Intuitive Eating – Discover the Satisfaction Factor or The Pleasure of Eating

The Pleasure of eating Intuitive eating

I am halfway through the 10 Intuitive Eating Principles! Now learning about the fifth one, ´Discover the Satisfaction Factor´ or as I prefer to call it ´The Pleasure of Eating´. If you are new to my Intuitive Eating journey please check out the post which started it all off which also has links to all the principles I´ve covered thus far!

This sounds like the most straightforward principle of all I´ve covered on the face of it and I have whizzed through the chapter on it in my Intuitive Eating book but, (there is always a but!), I know it is not as simple as just enjoying my food. After years of dieting, restricting and thinking some foods were ´good´ or ´bad´ even starting to fully explore what foods I want at a specific time is going to be a challenge to tune into.

But I am ready for this new part of my journey and keen to explore!

The Pleasure Experience

The Japanese have the right idea approaching eating with a strong focus on pleasure rather than all the other fears around food that we can often place upon it.

According to Evelyn Tribole and Elyse Resch who started this new approach to eating finding satisfaction in food is integral to the IE process. We are invited to look at it as central to all, as in a hub in a wheel with 10 spokes being the Principles of Intuitive Eating.

intuitive eating satisfaction

Put more practically, to have a meal that is satisfying to us it has to really be what we want in that moment. For example, if we force ourselves to have a salad when we really want chicken and chips then we will not be truly satisfied. If we eat when we are extremely hungry then we are unlikely to fully appreciate the food as we may eat it so quickly, or if we eat something delicious but are overfull it can lead to us feeling uncomfortable. None of these experiences are very satisfying!

Instead we can allow ourselves to eat we can eat when we are moderately hungry – only what we truly want as we are not being monitored by the food police and have made peace with food. Then we can tune into our bodies and may decide we have had enough after several bites (or not!)

This does feel a bit like a leap of faith and I can certainly notice some fear in me if I truly eat what I want at any moment, could it mean I eat pizza and chocolate forever more?! That said there are plenty of questions to ask to really tune into what we want for a meal and to uncover some of our past thoughts and behaviours with food which we have also become more aware of from the start of our journey.

For example, how many times have you eaten a piece of fruit when you really wanted something else? Or a salad when you fancied a sandwich or something more filling? I know I have done that a lot and often makes me feel unsatisfied, reach for more food or eat lots of different foods and then ultimately ´succumb´ to what I wanted in the first place!

Foods as pleasure

feel of food mindful eating

Often us westerners have started to take the pleasure out of food as we try and use it to change or strengthen our bodies, instead of making it something pleasurable.

¨Make all activities pertaining to food and eating pleasurable ones´

is a Japanese guideline for eating healthily.

Our concept of eating healthily is certainly not based around pleasure!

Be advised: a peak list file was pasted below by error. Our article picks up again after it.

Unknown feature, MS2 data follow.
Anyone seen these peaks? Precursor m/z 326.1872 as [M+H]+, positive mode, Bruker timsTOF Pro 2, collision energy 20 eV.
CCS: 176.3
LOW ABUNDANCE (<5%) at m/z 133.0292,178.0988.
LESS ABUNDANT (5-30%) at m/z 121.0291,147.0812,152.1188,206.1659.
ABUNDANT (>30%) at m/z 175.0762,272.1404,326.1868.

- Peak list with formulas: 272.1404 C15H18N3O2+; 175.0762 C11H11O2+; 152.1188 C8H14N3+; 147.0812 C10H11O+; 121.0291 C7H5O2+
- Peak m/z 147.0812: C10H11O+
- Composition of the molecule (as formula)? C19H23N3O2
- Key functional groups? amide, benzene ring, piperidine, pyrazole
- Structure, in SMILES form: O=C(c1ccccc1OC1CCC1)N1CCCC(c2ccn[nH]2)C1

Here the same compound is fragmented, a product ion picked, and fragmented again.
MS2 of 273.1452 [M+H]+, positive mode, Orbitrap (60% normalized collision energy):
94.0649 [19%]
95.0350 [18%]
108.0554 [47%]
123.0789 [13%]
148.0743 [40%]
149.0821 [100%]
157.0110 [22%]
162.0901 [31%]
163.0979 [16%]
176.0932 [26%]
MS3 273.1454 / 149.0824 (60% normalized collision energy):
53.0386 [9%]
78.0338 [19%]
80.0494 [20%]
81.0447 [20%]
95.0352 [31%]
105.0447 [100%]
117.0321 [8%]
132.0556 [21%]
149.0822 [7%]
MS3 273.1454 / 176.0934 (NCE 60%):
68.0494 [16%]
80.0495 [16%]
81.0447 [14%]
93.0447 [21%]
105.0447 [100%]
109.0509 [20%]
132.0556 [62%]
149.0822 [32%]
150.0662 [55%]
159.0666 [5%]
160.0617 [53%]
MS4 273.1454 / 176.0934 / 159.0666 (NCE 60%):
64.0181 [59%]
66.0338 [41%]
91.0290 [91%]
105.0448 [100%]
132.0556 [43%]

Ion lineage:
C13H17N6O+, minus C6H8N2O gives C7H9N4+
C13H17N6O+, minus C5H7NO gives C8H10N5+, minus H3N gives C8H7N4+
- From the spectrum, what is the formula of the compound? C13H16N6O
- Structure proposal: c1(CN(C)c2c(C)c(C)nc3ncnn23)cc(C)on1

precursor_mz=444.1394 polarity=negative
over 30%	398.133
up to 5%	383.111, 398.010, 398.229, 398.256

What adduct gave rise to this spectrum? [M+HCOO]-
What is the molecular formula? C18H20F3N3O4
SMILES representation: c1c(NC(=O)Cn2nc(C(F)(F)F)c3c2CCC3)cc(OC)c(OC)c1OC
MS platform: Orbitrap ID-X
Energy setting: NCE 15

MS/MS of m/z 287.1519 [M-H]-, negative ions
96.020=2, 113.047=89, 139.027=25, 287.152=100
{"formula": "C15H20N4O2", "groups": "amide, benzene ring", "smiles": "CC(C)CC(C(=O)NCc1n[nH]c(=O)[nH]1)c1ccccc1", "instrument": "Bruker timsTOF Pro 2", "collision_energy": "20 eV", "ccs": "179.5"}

This will require some exploration to find foods we truly enjoy, especially if we have lived with diet and restriction for so long.

One thing the book (thus far) has not mentioned about pleasure is also that we can find it elsewhere in life too. Meaning that I have often turned to food to cheer me up or when stressed, tired or looking for something nice to do, etc. There are other alternatives to finding pleasure or what we need in that moment whether it is a nap, a hot bath, reading a book, a chat with a friend, having sex, whatever – life is full of opportunities for pleasure, it is not all in an icecream tub!

We need not be afraid of enjoying our food and whilst may create some initial fears around uncontrolled eating, if we allow ourselves to fully enjoy food and listen to our bodies we are more likely to be fully present to what we truly enjoy until a point of satisfaction.

How to regain pleasure in eating?

There are five steps outlined:

pleasure in intuitive eating steps

Step 1 – Ask yourself what you really want to eat

We can only be satisfied with our food if we take the time to find out what we really want, having given ourselves unconditional permission to eat.

Often the problem is that we we have created so many rules or been on so many diets that we don´t really know what we want to eat let alone in a particular moment! By eating what we really fancy we may find that we actually get satisfied far earlier than we did then when we have eaten the foods we have permitted ourselves to in the past. If we only eat when we are genuinely hungry rather than by the time it is we may also change our eating habits and what we choose.

Step 2 – Discover the pleasure of the palate

Not really sure what you even fancy eating? This Principle is all about using all our senses to eat and explore our tastes. This sounds a lot to consider at first I think, but if we allow ourselves to really explore this in the comfort of our own home, it could actually be quite fun!

  • Taste – by experimenting with our taste buds we can try different foods in our mouth to see where we sense sweet, spicy, salty, etc foods most and if this is different at different times of day. As a result we may find that we generally prefer savoury for breakfast, but something sweet later in the day or vice versa.
  • Texture – if we move the food round our mouth and mindfully chew it to, we can see how different types of foods feel – whether it is smooth, crunchy, chewy or whatever. Again our preferences may be different from one day or time of day to the next.
  • Aroma – sometimes this can be the most potent about whether we desire a food or not (I am now thinking of cooked bacon as I type this!). If we don´t like the smell of something it is likely to give us satisfaction let alone pleasure!